Where was the DMC investment made?
The Hilton Hotel being constructed on the southeast corner of Broadway and Center Street was the largest contributing project to the $131.1 million in Destination Medical Center private investment last year.
More than $33.8 million was spent on constructing the hotel, restaurant and retail project in 2017. The estimated total cost of the project is $125 million.
Additionally, $2.97 million was spent to start the Mortenson project at the corner of Second Avenue and Fifth Street Southwest, in the Discovery Square subdistrict. The estimated total cost of the project is $35 million.
“Those two particular projects make up about 80 percent of that 2017 private investment,” Rochester Assistant City Administrator Terry Spaeth told the DMC Corp. Board Thursday as it reviewed a report on private investment for 2017.
However, newly named Board Chairman R.T. Rybak said smaller contributors to the $131.1 million were important as well, citing The Chocolate Twist ice cream and candy shop renovations in the Paine Building, 313 S. Broadway, which totaled $70,000 last year.
“Retail on Broadway is part of the experience we want to create,” he said.
Other contributing projects cited in Thursday’s report include:
• $3.7 million for work on First Avenue Flats, 400 First Ave. NW
• Nearly $1.9 million for renovation of the Rochester Towers condos at 207 Fifth St. SE.
• $550,000 for interior renovations of the Associated Bank building on the southeast corner of Broadway and Second Street.
• More than $100,000 spent on demolishing six separate houses, four of which were in the 500 block of Fourth Avenue Southwest.
In all, non-Mayo Clinic private investment in the DMC district contributed $44.7 million to the reported $131.1 million for 2017. It’s up from $38.1 million in 2016 and $20.5 million in 2015, the first year non-Mayo investment was documented..
DMC Economic Development Agency Executive Director Lisa Clarke said the numbers are a sign that local economic development efforts are working.
“The market is starting to turn and attract other private investment,” she said.
Spaeth said work continues on new projects, including Residence at Discovery Square and the Urban on First project, which is expected to start construction next week at Fifth Street Southwest and First Avenue.
“I do believe 2018 should be a very robust year for private development,” he said, noting the Alatus project at Second Street Southwest and 14th Avenue is also moving forward.
Doug Holtan, Mayo Clinic’s vice chairman of the department of facilities and support services, said Mayo investment continues to remain robust. While the amount reported for 2017 — $86.4 million — dipped from $107.2 million seen in 2016, he said it is only a portion of the $270 million spent on equipment and facility projects last year.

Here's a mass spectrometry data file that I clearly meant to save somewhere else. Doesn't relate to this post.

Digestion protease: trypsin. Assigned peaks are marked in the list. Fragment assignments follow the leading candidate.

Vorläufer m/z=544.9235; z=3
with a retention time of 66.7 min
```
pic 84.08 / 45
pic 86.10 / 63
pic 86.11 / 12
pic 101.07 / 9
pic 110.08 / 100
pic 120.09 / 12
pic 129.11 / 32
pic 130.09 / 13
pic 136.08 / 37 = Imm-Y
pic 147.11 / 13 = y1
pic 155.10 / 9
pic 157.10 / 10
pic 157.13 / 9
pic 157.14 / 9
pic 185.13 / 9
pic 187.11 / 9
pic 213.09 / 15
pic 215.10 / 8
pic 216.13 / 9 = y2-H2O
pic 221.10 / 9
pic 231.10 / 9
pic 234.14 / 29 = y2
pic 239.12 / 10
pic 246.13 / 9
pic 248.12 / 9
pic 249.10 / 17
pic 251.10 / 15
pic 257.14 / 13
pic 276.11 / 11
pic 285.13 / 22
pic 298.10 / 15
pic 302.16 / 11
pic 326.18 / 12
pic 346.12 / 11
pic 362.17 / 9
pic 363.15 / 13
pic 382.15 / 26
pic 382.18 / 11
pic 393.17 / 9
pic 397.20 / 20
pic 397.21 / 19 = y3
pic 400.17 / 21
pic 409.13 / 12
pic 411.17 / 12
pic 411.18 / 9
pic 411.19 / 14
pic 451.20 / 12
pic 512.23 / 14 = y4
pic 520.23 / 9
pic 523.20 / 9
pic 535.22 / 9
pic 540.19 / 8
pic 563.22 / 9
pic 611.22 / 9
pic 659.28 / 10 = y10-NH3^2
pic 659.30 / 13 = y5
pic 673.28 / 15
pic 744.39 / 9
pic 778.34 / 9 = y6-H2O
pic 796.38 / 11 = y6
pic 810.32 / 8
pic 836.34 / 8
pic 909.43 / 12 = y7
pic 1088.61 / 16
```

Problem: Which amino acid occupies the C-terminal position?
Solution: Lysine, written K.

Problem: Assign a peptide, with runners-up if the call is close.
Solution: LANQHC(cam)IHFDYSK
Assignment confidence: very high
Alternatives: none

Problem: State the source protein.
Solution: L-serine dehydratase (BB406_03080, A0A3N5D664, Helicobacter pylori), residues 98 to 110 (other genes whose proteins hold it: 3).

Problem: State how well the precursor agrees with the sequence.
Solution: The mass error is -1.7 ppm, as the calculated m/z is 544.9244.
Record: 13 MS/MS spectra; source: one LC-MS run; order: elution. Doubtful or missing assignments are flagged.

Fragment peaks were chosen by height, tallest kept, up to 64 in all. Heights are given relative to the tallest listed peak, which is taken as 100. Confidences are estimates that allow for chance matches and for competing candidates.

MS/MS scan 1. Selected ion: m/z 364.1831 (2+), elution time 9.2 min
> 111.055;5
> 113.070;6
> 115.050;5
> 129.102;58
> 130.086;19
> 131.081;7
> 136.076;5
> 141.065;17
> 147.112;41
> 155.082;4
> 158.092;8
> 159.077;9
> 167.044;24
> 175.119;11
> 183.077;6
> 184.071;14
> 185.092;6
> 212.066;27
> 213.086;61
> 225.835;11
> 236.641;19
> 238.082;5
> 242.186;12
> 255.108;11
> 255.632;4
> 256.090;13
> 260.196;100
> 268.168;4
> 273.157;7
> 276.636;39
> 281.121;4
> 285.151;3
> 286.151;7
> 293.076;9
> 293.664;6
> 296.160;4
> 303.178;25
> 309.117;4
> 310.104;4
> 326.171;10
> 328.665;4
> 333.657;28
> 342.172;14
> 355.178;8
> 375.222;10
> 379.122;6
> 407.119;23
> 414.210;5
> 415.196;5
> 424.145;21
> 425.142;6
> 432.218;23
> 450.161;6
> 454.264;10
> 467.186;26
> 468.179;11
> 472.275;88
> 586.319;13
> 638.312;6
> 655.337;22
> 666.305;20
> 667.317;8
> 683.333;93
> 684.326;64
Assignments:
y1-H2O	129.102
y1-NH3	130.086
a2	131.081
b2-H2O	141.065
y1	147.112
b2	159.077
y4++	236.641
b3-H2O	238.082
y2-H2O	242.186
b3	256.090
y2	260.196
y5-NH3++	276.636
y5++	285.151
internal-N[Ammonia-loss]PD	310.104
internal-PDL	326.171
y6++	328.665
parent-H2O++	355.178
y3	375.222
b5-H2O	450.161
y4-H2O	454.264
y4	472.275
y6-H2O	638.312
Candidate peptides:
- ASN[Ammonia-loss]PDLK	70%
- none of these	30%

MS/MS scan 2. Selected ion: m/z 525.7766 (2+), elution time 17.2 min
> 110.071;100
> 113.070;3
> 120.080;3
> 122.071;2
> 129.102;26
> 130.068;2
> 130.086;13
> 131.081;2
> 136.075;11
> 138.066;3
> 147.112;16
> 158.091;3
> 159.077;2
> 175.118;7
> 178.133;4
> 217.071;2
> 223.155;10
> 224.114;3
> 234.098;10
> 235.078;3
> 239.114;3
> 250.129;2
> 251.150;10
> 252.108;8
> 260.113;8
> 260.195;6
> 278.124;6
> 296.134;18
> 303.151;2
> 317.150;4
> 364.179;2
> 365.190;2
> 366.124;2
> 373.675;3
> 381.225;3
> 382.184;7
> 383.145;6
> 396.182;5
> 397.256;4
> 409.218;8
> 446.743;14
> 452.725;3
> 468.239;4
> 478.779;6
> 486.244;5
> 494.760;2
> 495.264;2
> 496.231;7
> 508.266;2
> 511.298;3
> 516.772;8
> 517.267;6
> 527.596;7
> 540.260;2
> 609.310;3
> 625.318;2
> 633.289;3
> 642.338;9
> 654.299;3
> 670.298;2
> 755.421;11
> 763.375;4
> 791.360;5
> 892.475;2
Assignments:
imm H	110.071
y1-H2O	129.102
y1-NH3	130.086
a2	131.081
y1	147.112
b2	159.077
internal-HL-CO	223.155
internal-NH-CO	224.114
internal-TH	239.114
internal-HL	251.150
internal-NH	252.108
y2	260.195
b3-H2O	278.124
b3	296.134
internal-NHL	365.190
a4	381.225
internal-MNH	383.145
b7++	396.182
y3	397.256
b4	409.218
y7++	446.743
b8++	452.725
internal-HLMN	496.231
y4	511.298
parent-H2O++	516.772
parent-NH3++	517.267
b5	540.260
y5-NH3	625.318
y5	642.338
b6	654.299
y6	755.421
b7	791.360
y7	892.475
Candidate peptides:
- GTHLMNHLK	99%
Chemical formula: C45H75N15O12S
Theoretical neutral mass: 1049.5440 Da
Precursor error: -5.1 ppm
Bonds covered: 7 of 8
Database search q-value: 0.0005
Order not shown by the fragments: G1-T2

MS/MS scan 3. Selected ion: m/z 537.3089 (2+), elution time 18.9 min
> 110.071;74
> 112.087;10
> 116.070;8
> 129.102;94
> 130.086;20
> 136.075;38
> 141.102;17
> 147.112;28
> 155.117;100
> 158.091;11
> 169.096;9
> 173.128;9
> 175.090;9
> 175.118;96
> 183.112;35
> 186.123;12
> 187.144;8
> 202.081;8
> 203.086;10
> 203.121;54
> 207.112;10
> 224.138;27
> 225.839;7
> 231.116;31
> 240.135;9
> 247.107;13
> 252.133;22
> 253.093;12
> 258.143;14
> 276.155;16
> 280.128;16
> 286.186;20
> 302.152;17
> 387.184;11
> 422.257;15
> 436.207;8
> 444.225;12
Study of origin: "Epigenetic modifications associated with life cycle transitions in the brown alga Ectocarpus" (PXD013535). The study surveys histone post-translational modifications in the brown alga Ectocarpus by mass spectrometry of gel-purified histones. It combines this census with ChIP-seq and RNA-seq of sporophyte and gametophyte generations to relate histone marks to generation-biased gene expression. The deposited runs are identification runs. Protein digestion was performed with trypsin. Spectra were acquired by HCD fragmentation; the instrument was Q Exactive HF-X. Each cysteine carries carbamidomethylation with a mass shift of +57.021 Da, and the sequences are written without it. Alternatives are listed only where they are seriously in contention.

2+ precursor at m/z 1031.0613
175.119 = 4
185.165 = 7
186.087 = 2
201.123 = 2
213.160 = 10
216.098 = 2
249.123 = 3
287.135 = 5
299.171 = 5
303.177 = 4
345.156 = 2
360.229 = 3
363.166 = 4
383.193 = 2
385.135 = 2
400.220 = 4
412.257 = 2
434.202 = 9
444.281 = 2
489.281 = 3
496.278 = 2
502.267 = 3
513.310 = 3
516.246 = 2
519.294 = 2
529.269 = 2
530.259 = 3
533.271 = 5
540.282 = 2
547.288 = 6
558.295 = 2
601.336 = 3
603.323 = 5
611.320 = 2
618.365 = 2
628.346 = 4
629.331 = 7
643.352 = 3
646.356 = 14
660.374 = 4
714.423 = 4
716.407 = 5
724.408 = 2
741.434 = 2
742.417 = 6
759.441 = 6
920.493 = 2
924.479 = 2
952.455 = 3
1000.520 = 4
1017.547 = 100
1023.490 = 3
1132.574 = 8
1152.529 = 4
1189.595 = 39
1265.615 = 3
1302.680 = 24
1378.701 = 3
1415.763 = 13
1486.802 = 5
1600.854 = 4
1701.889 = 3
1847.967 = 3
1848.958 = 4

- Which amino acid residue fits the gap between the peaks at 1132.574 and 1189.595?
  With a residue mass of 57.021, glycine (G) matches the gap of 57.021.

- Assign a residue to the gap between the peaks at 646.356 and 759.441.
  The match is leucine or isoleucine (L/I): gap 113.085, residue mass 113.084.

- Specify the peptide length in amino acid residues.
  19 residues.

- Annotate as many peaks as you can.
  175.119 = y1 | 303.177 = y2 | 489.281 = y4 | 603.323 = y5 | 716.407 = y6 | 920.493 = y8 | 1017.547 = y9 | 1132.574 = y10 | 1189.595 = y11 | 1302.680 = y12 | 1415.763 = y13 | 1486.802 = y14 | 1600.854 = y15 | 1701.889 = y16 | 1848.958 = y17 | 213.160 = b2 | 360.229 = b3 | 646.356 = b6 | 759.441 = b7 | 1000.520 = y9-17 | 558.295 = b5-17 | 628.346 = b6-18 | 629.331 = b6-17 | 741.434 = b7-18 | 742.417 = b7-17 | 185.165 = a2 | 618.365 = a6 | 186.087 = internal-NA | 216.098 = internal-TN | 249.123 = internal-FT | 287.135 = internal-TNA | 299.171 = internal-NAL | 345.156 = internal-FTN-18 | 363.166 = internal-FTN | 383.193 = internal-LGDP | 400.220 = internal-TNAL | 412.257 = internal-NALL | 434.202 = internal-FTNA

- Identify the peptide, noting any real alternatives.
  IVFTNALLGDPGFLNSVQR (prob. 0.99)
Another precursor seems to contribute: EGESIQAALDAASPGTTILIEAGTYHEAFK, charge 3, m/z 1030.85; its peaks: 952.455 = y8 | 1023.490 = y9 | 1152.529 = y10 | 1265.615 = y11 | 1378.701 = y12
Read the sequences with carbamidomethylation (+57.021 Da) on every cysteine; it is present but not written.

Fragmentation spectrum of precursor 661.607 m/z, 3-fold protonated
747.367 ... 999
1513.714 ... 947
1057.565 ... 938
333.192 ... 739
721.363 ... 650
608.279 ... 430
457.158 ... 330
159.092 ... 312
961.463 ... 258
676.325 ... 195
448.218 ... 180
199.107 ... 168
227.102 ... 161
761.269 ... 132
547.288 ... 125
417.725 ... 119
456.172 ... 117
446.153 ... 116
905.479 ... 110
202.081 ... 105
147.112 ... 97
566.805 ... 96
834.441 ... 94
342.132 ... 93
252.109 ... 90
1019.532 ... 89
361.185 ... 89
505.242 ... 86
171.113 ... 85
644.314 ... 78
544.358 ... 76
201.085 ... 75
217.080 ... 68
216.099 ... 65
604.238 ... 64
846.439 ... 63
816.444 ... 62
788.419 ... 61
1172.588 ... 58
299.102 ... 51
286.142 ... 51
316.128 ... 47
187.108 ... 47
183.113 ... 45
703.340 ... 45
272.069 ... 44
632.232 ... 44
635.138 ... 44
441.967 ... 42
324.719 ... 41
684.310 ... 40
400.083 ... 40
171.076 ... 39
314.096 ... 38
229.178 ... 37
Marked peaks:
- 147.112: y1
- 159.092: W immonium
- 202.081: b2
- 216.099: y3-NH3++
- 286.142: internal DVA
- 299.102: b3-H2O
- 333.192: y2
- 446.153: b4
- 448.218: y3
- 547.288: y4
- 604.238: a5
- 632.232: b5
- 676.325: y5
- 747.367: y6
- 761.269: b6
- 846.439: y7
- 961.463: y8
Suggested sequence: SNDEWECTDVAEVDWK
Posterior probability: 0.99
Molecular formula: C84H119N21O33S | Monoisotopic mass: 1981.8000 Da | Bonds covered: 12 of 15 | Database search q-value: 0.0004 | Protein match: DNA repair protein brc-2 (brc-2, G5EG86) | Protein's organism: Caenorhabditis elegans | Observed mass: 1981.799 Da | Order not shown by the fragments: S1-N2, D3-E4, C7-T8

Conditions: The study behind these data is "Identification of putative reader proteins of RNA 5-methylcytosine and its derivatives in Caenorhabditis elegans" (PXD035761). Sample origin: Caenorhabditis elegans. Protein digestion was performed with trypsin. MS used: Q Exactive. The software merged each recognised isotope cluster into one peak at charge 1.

“This is what we very conservatively qualify and say was actually expended,” he said, noting gaps often exist between the approval of projects and completion.
The funds reported Thursday accounted for actual spending in 2017, so planned projects and portions of multi-year efforts are not included in the document.
Mayo Clinic projects that were part of the report included:
• $21.2 million for the Jacobson Building expansion of surgical operating suites.
• $6.3 million for consolidation of the radiology practice on the Saint Marys Hospital campus.
• $5.97 million for the Precision Medicine Initiative.
• $2.2 million for the new Complex Intervention Unit at Saint Marys Hospital.
While other private investment must be made in the DMC footprint to be considered part of the effort that helps spur the release of state dollars, any Mayo Clinic development in Rochester can be reported.
With the report approved by the DMCC board Thursday, it will be sent to the Minnesota Department of Employment and Economic Development by April 1.
If the agency confirms the entire $131.1 million in private investment for 2017, the state would add approximately $3.6 million to its annual release of funds.
That would bring this year’s state contribution to nearly $6.3 million for DMC-related public infrastructure projects.
As part of the unique finance model created by the 2013 DMC legislation, the state’s contribution to DMC-related public infrastructure projects will grow each year, based on documented private development. The annual payments are capped at $40 million a year.
In all, the state plans to contribute up to $411 million for the DMC effort over 20 years. The annual allocations are expected to be sent to the city each fall.